Good oil spill contingency planning and response calls for an ability to predict the behavior and fate of spills over time. At SL Ross we have developed a sophisticated model that can deal with all kinds of oil spill situations. The model works best if the properties of the spilled oil are fully understood beforehand, so we have developed a laboratory testing program, involving spill-related experiments with oils of interest, to provide oil property data for input to the model. The oil testing program and the SL Ross model are described below.
Spills of petroleum oils, including crude oils and refined products, behave differently because the oils themselves have different composition and physical properties. Some oils spread quickly and disperse naturally; some rapidly evaporate; others may separate in to small mats or patches; and still others may emulsify and persist for many weeks. To complicate things further, the properties of an oil, and thus its behavior, change dramatically when it evaporates while exposed to the environment.
Understanding the key spill-related properties of an oil is important because the suitability and effectiveness of most spill-response techniques (e.g., dispersants, in situ burning and skimming) are dependent on the physical characteristics of the oil. Prior knowledge of the key spill-related properties of an oil is necessary in order to plan an appropriate response to an oil spill.
To provide this information SL Ross has developed an inexpensive yet reliable method that uses simulated spill experiments and standard test procedures. The laboratory tests involve weathering samples of the oil, then determining the physical properties (including density, viscosity, interfacial tension, pour point and emulsion behavior) of the fresh and weathered samples. Other tests can be conducted at the same time to determine the effectiveness of dispersants and in situ burning on the fresh and weathered oil samples. Go to Countermeasures for further information on these two popular responses to oil spills.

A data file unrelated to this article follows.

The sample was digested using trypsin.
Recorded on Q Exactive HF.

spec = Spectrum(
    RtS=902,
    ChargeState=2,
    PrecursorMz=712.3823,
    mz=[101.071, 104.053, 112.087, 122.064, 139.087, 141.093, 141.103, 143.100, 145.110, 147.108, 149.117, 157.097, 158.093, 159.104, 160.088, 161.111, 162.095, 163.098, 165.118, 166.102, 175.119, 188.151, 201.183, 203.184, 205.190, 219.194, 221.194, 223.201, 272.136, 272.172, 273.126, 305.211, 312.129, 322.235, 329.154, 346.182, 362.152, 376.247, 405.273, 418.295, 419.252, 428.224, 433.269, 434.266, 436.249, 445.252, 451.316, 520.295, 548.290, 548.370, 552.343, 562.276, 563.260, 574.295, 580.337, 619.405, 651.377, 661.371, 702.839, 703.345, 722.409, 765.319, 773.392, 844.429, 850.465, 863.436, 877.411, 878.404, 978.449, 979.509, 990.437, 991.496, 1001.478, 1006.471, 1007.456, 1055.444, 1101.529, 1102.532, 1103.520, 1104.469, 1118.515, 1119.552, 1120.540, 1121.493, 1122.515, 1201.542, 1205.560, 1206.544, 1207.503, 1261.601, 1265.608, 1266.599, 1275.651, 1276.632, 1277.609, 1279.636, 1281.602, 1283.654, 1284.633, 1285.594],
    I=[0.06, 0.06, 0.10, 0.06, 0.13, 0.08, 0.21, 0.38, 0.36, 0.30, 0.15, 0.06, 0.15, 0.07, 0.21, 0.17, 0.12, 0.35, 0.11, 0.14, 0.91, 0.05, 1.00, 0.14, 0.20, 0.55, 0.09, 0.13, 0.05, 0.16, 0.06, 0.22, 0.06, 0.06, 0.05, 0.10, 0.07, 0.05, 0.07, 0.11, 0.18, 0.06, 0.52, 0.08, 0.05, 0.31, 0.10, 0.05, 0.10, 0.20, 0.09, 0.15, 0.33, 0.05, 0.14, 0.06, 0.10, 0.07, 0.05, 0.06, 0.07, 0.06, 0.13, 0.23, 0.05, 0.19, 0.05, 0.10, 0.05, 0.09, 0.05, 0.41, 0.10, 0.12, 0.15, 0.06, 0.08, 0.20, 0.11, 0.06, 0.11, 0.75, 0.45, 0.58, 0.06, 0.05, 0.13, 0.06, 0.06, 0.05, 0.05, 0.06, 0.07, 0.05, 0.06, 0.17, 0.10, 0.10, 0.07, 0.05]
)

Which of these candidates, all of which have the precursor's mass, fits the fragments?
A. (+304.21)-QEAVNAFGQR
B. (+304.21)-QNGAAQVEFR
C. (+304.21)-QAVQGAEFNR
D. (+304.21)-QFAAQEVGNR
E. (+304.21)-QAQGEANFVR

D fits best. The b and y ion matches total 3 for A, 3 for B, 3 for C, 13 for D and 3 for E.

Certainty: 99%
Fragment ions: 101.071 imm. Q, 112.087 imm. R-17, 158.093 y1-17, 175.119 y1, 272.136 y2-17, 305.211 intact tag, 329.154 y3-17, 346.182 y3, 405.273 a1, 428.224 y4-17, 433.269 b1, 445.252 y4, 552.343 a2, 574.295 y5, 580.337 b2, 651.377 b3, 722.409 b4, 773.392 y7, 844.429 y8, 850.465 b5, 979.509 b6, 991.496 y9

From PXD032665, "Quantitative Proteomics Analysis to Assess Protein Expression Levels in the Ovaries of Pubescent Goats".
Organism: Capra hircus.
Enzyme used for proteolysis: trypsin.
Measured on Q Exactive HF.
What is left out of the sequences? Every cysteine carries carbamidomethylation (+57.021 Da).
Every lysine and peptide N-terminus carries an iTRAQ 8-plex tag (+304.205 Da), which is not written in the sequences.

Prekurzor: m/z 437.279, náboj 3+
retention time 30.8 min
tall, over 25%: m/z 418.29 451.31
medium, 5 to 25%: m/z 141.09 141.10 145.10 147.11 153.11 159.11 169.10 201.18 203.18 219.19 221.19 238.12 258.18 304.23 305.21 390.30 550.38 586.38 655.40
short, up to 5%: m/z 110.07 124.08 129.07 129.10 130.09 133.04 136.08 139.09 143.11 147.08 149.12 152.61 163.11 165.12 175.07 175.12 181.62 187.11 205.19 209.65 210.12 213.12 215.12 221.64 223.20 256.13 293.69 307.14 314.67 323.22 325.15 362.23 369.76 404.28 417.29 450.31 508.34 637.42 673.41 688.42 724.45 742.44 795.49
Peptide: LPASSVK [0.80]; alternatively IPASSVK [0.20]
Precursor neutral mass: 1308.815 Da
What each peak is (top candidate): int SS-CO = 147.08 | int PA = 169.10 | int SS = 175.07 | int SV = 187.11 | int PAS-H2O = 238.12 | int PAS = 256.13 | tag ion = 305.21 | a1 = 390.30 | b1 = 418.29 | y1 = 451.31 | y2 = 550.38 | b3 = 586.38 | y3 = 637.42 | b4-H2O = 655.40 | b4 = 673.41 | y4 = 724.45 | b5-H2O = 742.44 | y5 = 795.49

The data from these tests is suitable for use with various computer models, including NOAA's ADIOS model and the SL Ross Oil Spill Model.
The oil spill behavior model developed at SL Ross is one of the most comprehensive available and has been "ground-truthed" on a number of experimental and real offshore spills. The model describes the trajectory and behavior of marine oil spills as a function of type, size, oil properties and prevailing environmental conditions. The model calculates the results of the weathering spill processes of spreading, evaporation, natural dispersion and emulsification at regular intervals and provides data on the spill's viscosity, density, water content, volume-on-surface, areas, dispersed and evaporated volumes, pour point and thickness.
The model has the unique capability of describing the fate and behavior of oil in unusual situations such as spills involving waxy, high-pour-point oils, spills of heavy oils that submerge or sink beneath the water surface, and spills in broken ice conditions. Another unique aspect of the SL Ross model is the ability to accurately model the effect of different spill sources, such as surface spills, blowouts and subsea pipelines. The model can also simulate countermeasures operations like in situ burning, dispersant application and skimming.
A nine-page description of the history and technical aspects of the model is available as a PDF.
Lists of studies done by SL Ross in each of the areas mentioned above are available through the links to the left of this page.